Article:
Adafruits visit West Point, United States Military Academy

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Pt 2861

The Adafruit team visited West Point, United States Military Academy today to speak about DIY trends, MAKE, hacker groups and open source hardware. Great group and we think you’ll see some interesting projects come out of West Point as they do more open hardware. Here are some photos to check out of the tour we received after our talk(s). Special thanks to Bob and the cadets!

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  1. So where is the video??

  2. That’s awesome that you able to speak at West Point. I’m glad to see the military is embracing the open soft/hardware movement. I agree with Miguel a video would be nice. Oh and I read about the new captcha… that was a great idea! 🙂

  3. Great photos!

    I’ll pipe in with an agreement of video would be nice.

    Just out of curiosity, was there any area the cadets seem really interested in?

    (BTW, love the captcha)

  4. the cadets seem to be doing more projects with AVR and arduino now.

  5. Having done that, I’d definitely suggest you do a repeat appearance at the Naval Academy in Annapolis. And the guy to talk to about that is Bob Bruninga WB4APR

  6. I think the military, especially the officers view the open hardware movement as an “emerging threat” rather than some hippie warm fuzzy conception of open shangrila.

    This is the kind of stuff that is available to “the bad guys” (i.e., enemy of the day whomever it happens to be) and set the bar …

    In 10 years time, they won’t be fighting just the IED’s while protecting our freedomz, they’d be fighting with stuff that has little microcontrollers at hand.

    So I guess it’s apt that they’re doing a “threat assessment” … Military is about domination and control. I’m not too optimistic about any “contributions” back to the “open hardware community” per se.

  7. @MnM – we do not think that is true about west point in our experience. this is where cadets go to learn. they are learning avr and arduino with a goal of creating projects and understanding electronics – while we agree the military is likely interested in open source hardware for a variety of reasons, we do not think this was any type of evaluation of “threat assessments”.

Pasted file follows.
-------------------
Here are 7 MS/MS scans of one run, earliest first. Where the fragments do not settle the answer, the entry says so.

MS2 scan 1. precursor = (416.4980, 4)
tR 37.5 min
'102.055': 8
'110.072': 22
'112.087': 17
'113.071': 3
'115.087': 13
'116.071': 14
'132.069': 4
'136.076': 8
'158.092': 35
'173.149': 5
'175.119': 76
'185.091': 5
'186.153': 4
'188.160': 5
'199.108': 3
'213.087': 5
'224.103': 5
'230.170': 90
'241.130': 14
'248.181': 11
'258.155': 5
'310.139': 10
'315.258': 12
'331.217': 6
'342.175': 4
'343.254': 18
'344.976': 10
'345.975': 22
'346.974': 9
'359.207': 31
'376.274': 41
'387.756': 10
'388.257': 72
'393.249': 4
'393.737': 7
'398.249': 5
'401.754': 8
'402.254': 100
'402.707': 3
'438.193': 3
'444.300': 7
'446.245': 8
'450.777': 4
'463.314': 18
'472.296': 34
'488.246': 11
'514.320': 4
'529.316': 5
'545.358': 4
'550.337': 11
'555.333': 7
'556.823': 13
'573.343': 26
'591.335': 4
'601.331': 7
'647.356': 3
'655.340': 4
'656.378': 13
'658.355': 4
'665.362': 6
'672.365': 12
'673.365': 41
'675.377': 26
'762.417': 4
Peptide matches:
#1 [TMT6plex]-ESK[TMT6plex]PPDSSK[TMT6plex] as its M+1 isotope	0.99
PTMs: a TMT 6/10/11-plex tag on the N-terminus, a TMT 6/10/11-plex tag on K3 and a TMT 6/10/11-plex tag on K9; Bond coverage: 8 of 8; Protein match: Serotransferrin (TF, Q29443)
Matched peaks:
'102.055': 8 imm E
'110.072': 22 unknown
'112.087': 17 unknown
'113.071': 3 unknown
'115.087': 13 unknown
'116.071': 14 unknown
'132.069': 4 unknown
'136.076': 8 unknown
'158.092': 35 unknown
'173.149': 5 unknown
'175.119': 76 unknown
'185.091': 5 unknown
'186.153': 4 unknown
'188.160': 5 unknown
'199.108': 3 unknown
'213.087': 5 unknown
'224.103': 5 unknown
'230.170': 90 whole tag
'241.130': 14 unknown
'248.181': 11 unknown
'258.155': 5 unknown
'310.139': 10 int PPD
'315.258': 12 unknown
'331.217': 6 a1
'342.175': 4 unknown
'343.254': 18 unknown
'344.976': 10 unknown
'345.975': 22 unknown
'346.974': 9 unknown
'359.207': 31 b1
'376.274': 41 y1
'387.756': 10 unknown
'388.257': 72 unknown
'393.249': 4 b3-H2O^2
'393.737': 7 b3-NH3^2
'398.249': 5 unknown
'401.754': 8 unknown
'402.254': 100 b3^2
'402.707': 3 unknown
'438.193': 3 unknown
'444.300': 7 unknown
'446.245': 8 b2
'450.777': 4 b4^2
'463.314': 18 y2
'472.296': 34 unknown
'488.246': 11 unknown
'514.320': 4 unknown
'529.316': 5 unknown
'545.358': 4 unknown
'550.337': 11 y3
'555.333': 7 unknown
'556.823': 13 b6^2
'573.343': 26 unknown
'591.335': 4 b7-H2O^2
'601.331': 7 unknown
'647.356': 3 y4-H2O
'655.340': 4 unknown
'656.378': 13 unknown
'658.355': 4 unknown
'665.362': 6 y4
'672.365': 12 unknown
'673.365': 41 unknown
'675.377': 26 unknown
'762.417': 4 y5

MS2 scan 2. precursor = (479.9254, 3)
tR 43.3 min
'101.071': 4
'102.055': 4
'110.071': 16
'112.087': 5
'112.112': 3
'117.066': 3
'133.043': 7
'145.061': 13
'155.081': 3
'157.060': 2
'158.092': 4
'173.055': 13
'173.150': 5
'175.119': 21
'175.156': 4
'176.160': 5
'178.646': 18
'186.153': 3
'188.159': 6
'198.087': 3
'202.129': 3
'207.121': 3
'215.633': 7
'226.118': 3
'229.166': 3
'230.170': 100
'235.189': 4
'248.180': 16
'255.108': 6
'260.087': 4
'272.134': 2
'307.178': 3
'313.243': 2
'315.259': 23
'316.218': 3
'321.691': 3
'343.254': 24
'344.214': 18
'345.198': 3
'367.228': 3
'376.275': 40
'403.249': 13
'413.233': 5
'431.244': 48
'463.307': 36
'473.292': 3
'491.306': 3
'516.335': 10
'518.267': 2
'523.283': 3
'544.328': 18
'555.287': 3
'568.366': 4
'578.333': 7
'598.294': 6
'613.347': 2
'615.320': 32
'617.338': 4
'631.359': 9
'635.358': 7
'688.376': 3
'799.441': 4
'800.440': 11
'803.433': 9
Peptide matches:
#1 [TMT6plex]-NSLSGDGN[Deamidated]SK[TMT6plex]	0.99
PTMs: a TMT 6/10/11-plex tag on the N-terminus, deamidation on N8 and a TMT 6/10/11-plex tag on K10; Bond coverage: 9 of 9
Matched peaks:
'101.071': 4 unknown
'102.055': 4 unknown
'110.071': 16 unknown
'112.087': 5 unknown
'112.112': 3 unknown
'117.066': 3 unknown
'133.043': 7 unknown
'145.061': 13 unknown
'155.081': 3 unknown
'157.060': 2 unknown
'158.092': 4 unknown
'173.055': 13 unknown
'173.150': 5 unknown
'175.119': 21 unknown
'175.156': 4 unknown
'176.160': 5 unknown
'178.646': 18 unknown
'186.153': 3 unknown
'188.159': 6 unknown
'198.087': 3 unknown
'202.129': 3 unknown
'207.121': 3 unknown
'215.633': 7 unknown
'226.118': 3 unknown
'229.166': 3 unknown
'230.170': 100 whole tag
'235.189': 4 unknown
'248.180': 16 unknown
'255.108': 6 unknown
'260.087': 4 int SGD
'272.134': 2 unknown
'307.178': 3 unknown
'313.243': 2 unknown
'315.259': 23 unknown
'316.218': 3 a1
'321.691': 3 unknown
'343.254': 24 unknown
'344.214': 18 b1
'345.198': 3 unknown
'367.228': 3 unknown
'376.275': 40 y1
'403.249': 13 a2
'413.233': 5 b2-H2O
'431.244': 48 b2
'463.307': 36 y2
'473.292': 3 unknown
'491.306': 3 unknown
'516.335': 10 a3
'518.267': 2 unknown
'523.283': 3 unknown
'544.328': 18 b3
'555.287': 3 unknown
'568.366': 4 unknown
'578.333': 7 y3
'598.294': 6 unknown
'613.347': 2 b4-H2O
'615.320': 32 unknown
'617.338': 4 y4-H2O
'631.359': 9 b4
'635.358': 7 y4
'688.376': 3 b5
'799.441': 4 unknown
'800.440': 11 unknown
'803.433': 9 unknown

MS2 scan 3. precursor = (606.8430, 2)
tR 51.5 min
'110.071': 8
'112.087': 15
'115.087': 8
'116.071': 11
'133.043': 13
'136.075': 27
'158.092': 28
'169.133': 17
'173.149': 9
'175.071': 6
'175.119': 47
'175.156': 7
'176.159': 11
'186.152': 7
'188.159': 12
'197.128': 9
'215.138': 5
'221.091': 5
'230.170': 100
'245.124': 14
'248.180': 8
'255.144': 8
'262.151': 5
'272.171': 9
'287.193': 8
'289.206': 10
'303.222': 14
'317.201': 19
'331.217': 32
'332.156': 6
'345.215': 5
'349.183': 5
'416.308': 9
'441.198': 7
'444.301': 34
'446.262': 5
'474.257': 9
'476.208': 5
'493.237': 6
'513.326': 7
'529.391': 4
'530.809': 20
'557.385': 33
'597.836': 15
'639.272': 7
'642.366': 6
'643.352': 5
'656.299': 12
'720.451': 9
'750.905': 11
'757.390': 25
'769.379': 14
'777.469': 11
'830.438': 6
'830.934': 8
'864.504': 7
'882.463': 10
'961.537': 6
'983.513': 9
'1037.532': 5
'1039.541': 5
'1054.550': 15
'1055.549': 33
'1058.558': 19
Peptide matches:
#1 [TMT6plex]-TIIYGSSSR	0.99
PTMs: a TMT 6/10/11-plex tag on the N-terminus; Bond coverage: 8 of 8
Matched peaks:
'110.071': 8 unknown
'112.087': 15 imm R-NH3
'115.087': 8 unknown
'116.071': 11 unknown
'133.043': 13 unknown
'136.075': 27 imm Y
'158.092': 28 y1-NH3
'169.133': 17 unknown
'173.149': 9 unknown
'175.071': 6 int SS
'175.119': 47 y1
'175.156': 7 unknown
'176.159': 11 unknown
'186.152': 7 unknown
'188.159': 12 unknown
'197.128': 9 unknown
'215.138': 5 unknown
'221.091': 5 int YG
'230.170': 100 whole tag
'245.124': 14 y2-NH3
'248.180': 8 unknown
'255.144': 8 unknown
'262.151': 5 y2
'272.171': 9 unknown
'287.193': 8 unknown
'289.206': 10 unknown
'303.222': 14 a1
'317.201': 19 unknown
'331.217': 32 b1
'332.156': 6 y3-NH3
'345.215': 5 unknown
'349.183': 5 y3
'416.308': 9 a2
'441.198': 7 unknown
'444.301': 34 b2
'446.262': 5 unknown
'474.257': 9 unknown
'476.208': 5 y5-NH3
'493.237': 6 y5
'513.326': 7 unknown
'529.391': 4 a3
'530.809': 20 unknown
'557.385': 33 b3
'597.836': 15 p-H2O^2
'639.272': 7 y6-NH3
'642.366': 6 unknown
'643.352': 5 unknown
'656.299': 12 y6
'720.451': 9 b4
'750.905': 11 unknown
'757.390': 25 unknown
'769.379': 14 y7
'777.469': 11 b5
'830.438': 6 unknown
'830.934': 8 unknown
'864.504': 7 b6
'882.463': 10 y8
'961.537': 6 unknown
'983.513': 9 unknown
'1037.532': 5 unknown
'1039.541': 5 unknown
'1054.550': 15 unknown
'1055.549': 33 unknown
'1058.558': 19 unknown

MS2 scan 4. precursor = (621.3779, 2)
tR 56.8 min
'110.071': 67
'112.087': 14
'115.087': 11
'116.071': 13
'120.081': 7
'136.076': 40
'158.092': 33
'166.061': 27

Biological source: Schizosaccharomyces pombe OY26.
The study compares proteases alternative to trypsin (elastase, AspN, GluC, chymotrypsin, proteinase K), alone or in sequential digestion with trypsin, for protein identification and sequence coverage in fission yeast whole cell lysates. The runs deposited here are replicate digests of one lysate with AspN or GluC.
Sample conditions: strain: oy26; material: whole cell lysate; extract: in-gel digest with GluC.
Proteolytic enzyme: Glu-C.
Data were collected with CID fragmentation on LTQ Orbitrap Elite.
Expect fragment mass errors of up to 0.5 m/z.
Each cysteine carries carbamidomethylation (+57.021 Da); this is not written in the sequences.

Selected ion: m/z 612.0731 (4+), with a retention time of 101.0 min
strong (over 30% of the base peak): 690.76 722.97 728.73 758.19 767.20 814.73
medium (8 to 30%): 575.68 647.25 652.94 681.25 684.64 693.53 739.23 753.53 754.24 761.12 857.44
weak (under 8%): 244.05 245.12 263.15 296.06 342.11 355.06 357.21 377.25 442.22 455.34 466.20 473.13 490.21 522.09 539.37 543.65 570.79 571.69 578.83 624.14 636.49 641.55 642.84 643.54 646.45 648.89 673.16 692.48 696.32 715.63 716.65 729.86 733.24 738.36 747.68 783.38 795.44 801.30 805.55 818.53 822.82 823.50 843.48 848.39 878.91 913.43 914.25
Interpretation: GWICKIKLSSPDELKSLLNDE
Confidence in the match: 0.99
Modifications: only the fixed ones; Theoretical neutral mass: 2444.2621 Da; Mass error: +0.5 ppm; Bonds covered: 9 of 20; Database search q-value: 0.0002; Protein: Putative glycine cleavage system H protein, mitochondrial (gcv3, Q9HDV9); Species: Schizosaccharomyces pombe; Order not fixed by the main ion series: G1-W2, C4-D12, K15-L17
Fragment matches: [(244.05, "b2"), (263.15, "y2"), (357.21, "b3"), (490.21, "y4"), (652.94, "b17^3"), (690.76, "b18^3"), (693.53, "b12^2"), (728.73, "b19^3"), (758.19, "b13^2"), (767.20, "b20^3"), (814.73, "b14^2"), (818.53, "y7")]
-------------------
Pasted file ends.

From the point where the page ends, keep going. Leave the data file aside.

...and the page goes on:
8. @MnM — everything makes a lot more sense when you invoke a false dichotomy.

  9. Okay, maybe I am more cynical than others. And to your point, west point is not necessarily the best forum to do “threat assessments”… And I didn’t mean to imply that they considered YOU as some kind of a threat.

    However, these very cadets will in a few years times will be officers and with a couple decades, some of them may command whole armies. So, they may have to deal with “non traditional” threats which may include people who can made stuff that would make the “IED” of Iraq/Afghanistan look like child’s play.

    I’m just trying to arrive at a more realistic reason for the military’s elite being interesting in “Open Source Hardware” and it has got to be more than being part of the DIY movement.

    The fact is that the OSH empowers not only the good guys, it also empowers the bad guys, and it would be helpful if the coming generations of field commanders and officers knew what was possible.

    Not to mention they’d have a much more realistic understandign of what can be done by ‘amateurs’ and therefore they could probably get better value out of defense contractors.

    anyhoo… just presenting a differing point of view.

  10. @MnM – you wrote “OSH empowers not only the good guys, it also empowers the bad guys” – what evidence do you have that OSH “empowers the bad guys”?

  11. I would like to say that while your argument is not completely false, it is not true either. First, any sort of advancement in technology is an advancement to both the good and the bad. This has been true throughout history. Any time one country develops a new weapon, piece of hardware, or strategy, it is only a short period of time before other countries develop the same technology or develop a method to render it ineffective. This results in the dynamic, everchanging nature of warefare.

    Also, another point more specific to relating OSH to military conflict, the enemies that are developing and building I.E.Ds are not uneducated. The way a lot of the I.E.Ds are wired and designed is fairly complicated and requires a fair amount of knowledge to begin with. They are often times capable of being detonated by cell phones, or a delayed switch, or other means that are more complicated than just a pressure plate. Furthermore, the parts that the enemy has used to build the IEDs require a considerable amount of ingenuity and ability. They use parts from rice cookers, toasters, televisions, and mostly common household items so that their orgin can not easily be tracked by our intelligence.